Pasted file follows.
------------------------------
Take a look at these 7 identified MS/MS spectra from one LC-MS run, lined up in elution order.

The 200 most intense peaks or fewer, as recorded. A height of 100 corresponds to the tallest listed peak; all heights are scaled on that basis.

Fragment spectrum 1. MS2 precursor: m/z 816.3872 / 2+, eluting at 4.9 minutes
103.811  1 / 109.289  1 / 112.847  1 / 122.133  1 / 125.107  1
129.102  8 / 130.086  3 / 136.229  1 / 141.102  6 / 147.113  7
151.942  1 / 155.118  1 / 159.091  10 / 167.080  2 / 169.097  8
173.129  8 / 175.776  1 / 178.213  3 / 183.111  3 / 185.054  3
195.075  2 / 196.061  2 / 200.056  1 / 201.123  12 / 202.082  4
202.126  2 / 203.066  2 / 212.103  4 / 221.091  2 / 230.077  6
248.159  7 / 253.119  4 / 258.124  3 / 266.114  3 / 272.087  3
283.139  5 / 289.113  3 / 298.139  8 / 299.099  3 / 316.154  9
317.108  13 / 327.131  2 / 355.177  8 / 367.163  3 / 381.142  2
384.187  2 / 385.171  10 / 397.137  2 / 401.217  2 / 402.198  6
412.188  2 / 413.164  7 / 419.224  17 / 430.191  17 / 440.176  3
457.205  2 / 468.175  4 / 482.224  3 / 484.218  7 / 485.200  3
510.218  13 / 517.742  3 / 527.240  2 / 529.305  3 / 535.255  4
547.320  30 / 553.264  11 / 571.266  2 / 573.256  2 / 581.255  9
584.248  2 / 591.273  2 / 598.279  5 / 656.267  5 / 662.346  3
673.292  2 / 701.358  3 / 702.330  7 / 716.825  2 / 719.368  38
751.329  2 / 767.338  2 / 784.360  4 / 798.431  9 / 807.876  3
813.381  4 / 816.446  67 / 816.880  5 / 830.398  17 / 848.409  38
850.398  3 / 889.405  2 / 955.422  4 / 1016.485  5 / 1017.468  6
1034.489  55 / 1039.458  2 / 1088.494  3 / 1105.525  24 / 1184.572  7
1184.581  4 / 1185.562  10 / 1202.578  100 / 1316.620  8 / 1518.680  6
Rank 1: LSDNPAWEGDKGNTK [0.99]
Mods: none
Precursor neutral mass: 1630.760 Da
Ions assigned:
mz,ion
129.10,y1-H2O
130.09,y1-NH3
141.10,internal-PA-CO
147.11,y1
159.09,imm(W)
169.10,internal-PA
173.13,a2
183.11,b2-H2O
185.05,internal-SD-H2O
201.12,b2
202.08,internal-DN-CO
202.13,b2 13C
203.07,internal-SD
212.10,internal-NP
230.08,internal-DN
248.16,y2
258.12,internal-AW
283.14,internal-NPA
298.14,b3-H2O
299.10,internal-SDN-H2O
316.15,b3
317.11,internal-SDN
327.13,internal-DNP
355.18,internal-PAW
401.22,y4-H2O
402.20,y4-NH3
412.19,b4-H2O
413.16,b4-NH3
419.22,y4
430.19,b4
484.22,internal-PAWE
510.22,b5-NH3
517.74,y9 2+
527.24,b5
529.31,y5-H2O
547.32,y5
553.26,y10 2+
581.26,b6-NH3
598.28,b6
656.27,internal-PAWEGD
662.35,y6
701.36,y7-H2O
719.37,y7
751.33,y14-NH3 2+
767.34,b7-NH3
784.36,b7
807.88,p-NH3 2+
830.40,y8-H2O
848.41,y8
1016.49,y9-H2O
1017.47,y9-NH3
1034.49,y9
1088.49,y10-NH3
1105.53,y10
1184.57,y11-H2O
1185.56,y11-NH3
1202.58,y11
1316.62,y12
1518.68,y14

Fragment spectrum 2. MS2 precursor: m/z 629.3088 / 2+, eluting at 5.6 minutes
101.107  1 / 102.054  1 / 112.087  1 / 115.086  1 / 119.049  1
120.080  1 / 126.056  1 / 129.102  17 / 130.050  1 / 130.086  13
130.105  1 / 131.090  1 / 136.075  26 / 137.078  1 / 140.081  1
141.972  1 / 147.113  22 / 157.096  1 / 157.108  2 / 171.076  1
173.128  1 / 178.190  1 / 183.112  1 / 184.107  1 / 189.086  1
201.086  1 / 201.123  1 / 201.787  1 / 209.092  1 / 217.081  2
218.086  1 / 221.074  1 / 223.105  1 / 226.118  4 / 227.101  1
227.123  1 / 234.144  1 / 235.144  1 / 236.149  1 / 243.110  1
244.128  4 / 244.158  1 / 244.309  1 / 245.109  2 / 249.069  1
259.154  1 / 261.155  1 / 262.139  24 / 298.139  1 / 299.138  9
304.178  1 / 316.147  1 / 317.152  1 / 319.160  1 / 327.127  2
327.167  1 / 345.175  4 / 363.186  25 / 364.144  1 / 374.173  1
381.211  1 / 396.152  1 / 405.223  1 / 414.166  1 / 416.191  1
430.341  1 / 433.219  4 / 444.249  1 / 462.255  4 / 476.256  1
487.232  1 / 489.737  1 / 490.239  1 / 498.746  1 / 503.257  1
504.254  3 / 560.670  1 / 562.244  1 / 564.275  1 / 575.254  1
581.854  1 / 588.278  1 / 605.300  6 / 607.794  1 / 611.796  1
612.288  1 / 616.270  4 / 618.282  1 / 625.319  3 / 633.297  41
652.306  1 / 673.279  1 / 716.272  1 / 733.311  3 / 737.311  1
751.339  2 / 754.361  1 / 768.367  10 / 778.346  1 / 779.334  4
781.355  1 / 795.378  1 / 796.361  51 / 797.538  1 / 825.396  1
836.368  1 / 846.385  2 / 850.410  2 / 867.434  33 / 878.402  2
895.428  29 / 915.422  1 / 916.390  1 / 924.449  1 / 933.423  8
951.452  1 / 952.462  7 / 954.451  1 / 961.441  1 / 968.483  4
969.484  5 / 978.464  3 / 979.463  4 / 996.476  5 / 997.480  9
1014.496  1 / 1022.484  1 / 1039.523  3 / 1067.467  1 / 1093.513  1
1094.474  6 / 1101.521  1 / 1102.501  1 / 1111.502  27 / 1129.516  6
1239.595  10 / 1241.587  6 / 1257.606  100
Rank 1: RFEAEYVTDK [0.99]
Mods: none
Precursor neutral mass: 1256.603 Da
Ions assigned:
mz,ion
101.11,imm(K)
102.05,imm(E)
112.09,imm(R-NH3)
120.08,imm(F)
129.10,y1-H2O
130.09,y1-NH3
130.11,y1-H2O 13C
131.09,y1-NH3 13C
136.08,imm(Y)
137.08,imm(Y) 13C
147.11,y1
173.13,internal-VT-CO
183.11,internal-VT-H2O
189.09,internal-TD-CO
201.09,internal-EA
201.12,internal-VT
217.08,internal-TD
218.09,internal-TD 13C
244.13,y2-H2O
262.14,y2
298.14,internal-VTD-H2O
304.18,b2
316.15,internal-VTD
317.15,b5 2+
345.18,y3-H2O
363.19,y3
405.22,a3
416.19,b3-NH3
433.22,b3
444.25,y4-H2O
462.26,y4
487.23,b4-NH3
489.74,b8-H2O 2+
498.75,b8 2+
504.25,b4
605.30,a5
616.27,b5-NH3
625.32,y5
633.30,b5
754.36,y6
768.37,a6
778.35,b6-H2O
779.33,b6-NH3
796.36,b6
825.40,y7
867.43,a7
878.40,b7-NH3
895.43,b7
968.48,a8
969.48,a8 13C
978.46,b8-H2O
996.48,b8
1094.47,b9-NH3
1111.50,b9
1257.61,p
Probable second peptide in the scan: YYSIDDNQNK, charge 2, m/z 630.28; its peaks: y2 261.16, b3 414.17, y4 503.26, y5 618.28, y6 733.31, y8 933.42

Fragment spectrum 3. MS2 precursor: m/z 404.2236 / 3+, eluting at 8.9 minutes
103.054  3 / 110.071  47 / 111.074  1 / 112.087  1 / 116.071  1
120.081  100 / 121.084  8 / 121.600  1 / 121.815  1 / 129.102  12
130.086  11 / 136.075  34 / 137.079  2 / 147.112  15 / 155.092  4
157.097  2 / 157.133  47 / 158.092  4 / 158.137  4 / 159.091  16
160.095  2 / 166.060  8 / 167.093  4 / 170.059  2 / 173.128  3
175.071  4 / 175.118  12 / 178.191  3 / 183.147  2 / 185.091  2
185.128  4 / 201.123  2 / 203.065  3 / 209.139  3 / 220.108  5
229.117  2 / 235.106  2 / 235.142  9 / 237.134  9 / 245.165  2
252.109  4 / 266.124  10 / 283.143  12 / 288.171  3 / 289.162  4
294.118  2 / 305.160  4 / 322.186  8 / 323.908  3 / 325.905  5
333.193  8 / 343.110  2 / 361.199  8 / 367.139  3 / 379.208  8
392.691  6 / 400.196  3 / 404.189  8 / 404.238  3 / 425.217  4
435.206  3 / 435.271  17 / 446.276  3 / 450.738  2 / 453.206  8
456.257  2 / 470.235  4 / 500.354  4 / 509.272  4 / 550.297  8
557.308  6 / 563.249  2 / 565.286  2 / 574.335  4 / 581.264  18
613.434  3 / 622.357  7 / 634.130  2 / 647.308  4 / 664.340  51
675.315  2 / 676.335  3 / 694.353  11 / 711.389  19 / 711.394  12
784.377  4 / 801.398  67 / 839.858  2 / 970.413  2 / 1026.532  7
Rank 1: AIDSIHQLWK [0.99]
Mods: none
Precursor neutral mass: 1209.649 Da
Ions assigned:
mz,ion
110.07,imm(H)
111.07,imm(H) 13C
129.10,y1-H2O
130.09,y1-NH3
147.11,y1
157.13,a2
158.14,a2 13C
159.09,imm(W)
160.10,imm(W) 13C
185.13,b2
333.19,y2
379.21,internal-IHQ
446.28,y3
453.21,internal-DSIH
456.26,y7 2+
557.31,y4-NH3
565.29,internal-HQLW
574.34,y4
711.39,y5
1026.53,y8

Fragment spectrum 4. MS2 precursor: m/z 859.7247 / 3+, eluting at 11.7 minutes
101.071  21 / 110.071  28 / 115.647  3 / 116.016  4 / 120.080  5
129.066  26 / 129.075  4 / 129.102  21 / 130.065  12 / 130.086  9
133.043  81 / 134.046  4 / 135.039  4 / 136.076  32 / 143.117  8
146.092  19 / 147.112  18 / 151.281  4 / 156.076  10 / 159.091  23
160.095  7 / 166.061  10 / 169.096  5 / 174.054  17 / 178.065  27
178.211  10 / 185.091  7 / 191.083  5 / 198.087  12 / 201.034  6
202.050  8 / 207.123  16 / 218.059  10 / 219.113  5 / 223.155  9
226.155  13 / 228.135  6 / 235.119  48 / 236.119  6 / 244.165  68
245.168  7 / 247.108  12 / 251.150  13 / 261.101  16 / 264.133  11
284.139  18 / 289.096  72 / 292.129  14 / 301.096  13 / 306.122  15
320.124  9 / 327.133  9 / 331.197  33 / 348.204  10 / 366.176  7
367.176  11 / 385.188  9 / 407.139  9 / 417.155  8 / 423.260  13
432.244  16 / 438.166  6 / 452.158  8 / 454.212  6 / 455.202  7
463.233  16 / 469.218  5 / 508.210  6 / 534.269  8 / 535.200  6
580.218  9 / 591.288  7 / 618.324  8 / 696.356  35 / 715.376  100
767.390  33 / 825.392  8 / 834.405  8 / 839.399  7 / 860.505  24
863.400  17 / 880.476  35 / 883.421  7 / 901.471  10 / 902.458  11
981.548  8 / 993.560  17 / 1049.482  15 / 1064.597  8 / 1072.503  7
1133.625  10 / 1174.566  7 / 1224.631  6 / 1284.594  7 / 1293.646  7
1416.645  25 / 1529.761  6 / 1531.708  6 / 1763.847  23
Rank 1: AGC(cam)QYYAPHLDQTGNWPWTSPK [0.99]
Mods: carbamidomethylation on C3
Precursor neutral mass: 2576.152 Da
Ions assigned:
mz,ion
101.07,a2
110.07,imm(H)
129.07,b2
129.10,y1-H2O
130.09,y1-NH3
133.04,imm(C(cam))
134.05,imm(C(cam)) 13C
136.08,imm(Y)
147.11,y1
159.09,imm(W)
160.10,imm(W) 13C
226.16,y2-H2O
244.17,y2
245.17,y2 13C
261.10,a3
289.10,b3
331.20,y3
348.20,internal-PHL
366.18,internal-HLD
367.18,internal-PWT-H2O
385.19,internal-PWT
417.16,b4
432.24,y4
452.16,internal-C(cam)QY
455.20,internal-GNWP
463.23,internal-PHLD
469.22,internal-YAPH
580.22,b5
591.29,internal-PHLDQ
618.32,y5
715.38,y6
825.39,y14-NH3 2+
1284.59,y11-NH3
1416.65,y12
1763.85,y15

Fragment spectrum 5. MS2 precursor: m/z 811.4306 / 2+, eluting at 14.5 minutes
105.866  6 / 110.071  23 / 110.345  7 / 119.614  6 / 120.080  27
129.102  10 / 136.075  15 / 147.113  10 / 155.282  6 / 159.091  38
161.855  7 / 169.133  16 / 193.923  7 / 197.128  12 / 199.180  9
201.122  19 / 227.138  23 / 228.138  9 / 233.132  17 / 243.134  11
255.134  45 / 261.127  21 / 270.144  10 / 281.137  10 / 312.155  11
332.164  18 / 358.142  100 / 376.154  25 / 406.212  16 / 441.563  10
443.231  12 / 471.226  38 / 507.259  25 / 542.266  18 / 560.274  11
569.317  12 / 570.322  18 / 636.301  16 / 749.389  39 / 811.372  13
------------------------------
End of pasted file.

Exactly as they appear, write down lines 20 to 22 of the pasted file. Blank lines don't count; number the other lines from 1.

751.329  2 / 767.338  2 / 784.360  4 / 798.431  9 / 807.876  3
813.381  4 / 816.446  67 / 816.880  5 / 830.398  17 / 848.409  38
850.398  3 / 889.405  2 / 955.422  4 / 1016.485  5 / 1017.468  6